What is it? A light-hearted retelling of The Force Awakens, in Lego.
Expect to pay £25/$40
Developer Traveller’s Tales
Publisher Warner Bros.
Reviewed on GeForce GTX 970, Intel Core i7-5820K, 16GB RAM
Multiplayer Local co-op
Link Official site (opens in new tab)
For a game based on a film that made $2 billion at the box office and one of the world’s biggest toy brands, Lego Star Wars: The Force Awakens feels surprisingly uncynical. It retells the story of Episode VII with charm, humour, and self-awareness, rendered lovingly in Lego bricks. And even though it’s a simplistic, easy game aimed at younger gamers, older Star Wars fans will still get something out of it.
It opens with the Battle of Endor, which is a clever way of adding classic versions of Luke, Vader, Han, and the rest of the gang to the game’s vast stable of playable characters. You stomp around in an AT-ST, fight Stormtroopers as Wicket the Ewok, and fight alongside Vader as Luke to take down the Emperor. It’s a joyful, fast-paced half hour that makes the game’s intentions clear: we’re having fun with the Star Wars universe, we’re not particularly concerned with sticking to the script, and we’re going to make you laugh.
Seriously, it’s really funny. On Endor you hear John Williams’ famous Ewok theme, then the camera spins around to reveal one of the furry critters playing it on a trumpet. When Luke removes Vader’s helmet, we see the winking face of Hayden Christensen’s Anakin Skywalker. He panics and pulls the plastic head off, replacing it with the more familiar version. And those are just two early examples of countless gags, the rest of which I’ll let you discover yourself.
Once the Death Star 2.0 has been destroyed in an explosion of plastic bricks, the game shifts to the events of The Force Awakens. It follows the film closely, but with some deviations. The scene where Rey scavenges in the Star Destroyer wreck becomes an extended sequence of acrobatic platforming. And her descent into Maz’s basement involves some light Tomb Raider-style puzzling. Straying from the source material like this in a regular movie tie-in would be weird, but in this slapstick alternate Lego universe it works.
In fact, the game’s casual attitude to Star Wars canon is one of its greatest strengths. You can revisit completed levels in freeplay mode, using any characters you’ve unlocked. So if you want to roll around Endor as BB-8 or help Poe escape the Finalizer as Darth Vader instead of Finn, you can. And you can hop between planets using a Mass Effect-style galaxy map. I love this, because it captures the creative spirit of Lego, combining different sets to create your own dream moments. No other Star Wars game would let you speed around Niima Outpost as Lando Calrissian in a tiny Slave I.
Remarkably, most of the original cast have been roped in to record new dialogue. I don’t know how much they had to pay Harrison Ford to play a plastic Han Solo, but it must have been a fair amount. They do a good job for the most part, although Daisy Ridley is clearly more comfortable playing Rey on screen. I liked her in the film, but here she sounds vaguely uncomfortable. Still, the real thing’s always better than a soundalike, and John Williams’ rousing score is in there as well.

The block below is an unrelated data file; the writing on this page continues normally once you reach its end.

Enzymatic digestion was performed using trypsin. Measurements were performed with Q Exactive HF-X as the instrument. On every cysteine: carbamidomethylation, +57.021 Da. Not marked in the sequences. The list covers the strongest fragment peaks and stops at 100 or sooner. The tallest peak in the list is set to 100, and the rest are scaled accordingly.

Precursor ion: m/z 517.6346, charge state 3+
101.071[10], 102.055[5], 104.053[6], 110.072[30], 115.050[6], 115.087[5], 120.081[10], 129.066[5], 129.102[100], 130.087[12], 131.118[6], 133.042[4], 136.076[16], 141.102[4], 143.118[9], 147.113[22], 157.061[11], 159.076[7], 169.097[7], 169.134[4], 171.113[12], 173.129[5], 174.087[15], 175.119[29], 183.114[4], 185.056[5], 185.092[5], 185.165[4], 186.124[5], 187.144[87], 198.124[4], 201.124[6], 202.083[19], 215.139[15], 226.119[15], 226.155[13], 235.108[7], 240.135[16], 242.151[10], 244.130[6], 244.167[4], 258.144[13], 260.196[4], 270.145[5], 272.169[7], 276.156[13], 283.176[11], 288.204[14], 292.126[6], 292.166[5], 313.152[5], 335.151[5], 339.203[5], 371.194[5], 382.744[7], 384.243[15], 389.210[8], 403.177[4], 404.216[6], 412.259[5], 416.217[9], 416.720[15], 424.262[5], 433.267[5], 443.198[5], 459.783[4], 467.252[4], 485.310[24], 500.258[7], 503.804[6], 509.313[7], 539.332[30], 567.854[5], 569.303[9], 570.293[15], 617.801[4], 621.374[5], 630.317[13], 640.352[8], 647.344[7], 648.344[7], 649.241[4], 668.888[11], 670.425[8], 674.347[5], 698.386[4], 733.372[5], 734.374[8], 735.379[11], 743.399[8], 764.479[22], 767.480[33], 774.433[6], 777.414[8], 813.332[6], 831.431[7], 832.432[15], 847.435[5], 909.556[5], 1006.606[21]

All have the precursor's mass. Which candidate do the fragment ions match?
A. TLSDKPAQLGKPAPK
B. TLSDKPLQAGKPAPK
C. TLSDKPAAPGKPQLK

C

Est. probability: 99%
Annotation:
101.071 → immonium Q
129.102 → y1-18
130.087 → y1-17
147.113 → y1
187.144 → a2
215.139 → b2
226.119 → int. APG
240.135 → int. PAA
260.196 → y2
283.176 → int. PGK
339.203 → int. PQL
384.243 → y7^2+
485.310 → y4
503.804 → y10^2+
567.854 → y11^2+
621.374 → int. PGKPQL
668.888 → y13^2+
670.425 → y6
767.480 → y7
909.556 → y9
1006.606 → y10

It looks fantastic too, particularly the way it combines its blocky Lego models with realistic lighting and depth of field effects. You almost feel like you can reach into the screen and touch their shiny little plastic heads. From the sand dunes of Jakku to the snowy forests of Starkiller Base, they’ve captured the look and feel of the film’s locations brilliantly. Graphics options on PC are sadly limited, but I had no problems playing the game with a steady framerate, at max settings, on a GTX 970 at 1440p.
A lot of tie-ins are lazy, half-arsed attempts to milk some extra money from a movie (hello, Star Trek), but it’s clear this one has been developed with passion—and a lot of money. However, even though I’ve been ladling great big heaps of praise on it for the last few paragraphs, I don’t think it’s a very good game. It’s basic and totally undemanding, with simple puzzles that won’t stump you for more than a few seconds and action sequences you could complete in your sleep. But that’s fine.
This isn’t a game you play if you want complex, nuanced systems to master; you play it because you want to mess around in the Star Wars universe, laugh at daft jokes, and relive the events of The Force Awakens in Lego form. It’s a chance to visit locations from the film, then give Wookieepedia editors a headache by filling them with characters and vehicles that have no right being there. It’s just fun, and sometimes that’s all a game has to be.
Lego Star Wars is an average game, elevated by how it both respects and plays with the source material. An abundance of repetitive minigames, some weak levels, and clunky space battles are the main issues I had with it. But even when I was cursing yet another BB-8 hacking section, the desire to see the next location, gag, or amusing recreation of a scene from the film kept me playing.